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Home / News / RSA reform recommendations due over coming months, says Minister

RSA reform recommendations due over coming months, says Minister

Recommendations on reforming the Road Safety Authority will be brought forward this summer, according to Minister of State at the Department of Transport Jack Chambers.

Speaking on RTÉ’s Prime Time, he said the organisation is nearly 20 years in existence and he believed “we can build on their important work and bring reform where required.”

“You have to have an independent assessment of all organisations and agencies across the State to make sure they are modernised in the context of the new strategies that we have,” he said.

The Road Safety Authority’s remit is to save lives and prevent injuries by reducing the number and severity of collisions on the road.

Last year was the worst year in nearly a decade for road fatalities. If trends continue as they are currently, the minister said, this year looks set to be significantly worse.

In recent weeks, the Department of Transport announced it has commissioned an external review of the RSA, which has a budget of approximately €100m.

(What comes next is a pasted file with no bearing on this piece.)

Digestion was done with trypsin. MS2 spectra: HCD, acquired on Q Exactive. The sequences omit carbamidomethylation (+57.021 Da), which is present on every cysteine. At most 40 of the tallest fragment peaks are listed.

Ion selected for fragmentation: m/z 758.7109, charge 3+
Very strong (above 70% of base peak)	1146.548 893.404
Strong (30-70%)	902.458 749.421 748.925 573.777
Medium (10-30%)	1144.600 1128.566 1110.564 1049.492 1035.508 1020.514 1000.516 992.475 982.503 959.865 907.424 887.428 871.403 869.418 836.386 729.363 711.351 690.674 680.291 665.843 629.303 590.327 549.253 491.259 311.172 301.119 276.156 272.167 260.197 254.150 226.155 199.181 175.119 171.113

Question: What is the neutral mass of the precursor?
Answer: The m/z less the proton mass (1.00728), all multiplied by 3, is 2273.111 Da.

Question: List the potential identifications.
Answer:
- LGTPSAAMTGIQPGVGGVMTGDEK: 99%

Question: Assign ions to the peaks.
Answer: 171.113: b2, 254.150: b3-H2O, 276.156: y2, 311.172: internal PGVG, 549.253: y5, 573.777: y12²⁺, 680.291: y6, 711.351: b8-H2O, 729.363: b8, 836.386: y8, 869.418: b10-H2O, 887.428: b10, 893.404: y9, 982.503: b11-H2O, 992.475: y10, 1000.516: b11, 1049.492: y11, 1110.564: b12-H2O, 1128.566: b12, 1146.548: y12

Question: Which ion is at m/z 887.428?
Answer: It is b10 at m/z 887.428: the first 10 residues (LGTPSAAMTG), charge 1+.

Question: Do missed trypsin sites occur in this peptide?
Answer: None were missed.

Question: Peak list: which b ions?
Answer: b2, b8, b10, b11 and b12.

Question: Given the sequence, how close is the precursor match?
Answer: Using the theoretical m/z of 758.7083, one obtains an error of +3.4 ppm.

Asked whether the RSA was fulfilling its remit, the minister said “that’s why we’re doing an external review,” adding he had confidence in the organisation.

The minister also said there was a need for “a significant improvement in enforcement” when it comes to driving laws.

“Enforcement levels have collapsed. We need to see tangible allocations to Roads Policing Units,” he said.

Read more: Rising road deaths: Why is Ireland bucking the European trend?

The number of garda members assigned to Roads Policing Units is down 100 over the last two years.

Assistant Garda Commissioner with Responsibility for Roads Policing Paula Hillman said “as recruitment increases, we will increase our complement in roads policing.”

Speaking on the same programme, she said: “This year we will aim to put 75 more members back into Roads Policing, to replace those who have left.”

She said education, engineering, and technology is also important.

“We want to do our utmost to play our part.”

RSA Chief Executive Sam Waide defended the RSA’s record, and said he would be writing to the Assistant Garda Commissioner to ask for an increase in checks on NCT compliance in vehicles on the roads.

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